The WSJ posts a very informative description of the government spending effects of the stimulus package today. The overall size of the stimulative effect … virtually, nada, nothing!
Allow me to elaborate by offering a few additional stats from BEA’s NIPA data.
Between 2008 Q3 and 2010 Q3 (in annualized levels)
Total Gov Consumption (Fed + State & Local) rose $75 billion
Fed Gov Consumption rose $107 billion while S&L consumption fell by $32 billion!
Over the same period, the total Govt. deficit rose by $605 billion to $1.529 trillion
The Fed Gov Deficit rose $749 billion while the S&L deficit fell by $144 billion to reach an overall S&L deficit of only $32 billion.
The obvious question from the data is what accounts for the extra $530 billion deficit increase if it isn’t from more government spending. The answer of course is in reduced tax revenues and increases in transfers.
Total Gov Revenues (Fed + State & Local) fell just $62 billion over the period.
Fed Gov Revenues fell $84 billion while S&L revenues actually rose by $167 billion!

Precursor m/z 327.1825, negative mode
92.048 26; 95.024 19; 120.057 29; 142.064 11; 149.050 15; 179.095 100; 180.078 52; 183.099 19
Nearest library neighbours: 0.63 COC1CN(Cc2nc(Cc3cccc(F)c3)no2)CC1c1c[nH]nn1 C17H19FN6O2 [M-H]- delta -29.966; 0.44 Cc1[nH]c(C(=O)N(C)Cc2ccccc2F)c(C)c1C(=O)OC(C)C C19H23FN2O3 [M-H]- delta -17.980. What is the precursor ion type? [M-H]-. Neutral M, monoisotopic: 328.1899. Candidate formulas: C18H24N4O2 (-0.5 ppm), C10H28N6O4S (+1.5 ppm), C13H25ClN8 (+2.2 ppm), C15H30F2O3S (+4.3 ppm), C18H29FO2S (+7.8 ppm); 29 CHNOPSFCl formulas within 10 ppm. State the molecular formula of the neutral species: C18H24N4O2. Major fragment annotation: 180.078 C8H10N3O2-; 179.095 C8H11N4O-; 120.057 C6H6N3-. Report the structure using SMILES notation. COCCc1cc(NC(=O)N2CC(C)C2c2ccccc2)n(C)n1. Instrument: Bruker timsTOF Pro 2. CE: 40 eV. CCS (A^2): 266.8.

(167-84 should equal -62; I can’t explain why it doesn’t but this is what BEA reports!)
Transfers, Interest payments and a few other things accounted for the remainder.
Total Gov Transfers (Fed + State & Local) rose $530 billion over the period.
Fed Gov Transfers rose $642 billion while S&L transfers fell by $112 billion!
The net result as reported in the article is that most of the increase in the deficit has comes from an increase in transfer payments and interest and very little in the form of increased consumption. Furthermore, borrowing to finance these growing deficits have been shifted from the States to the Federal government. In other words the States have been bailed out by the Feds with the repayment burden being shifted from the American taxpayer to the American taxpayer.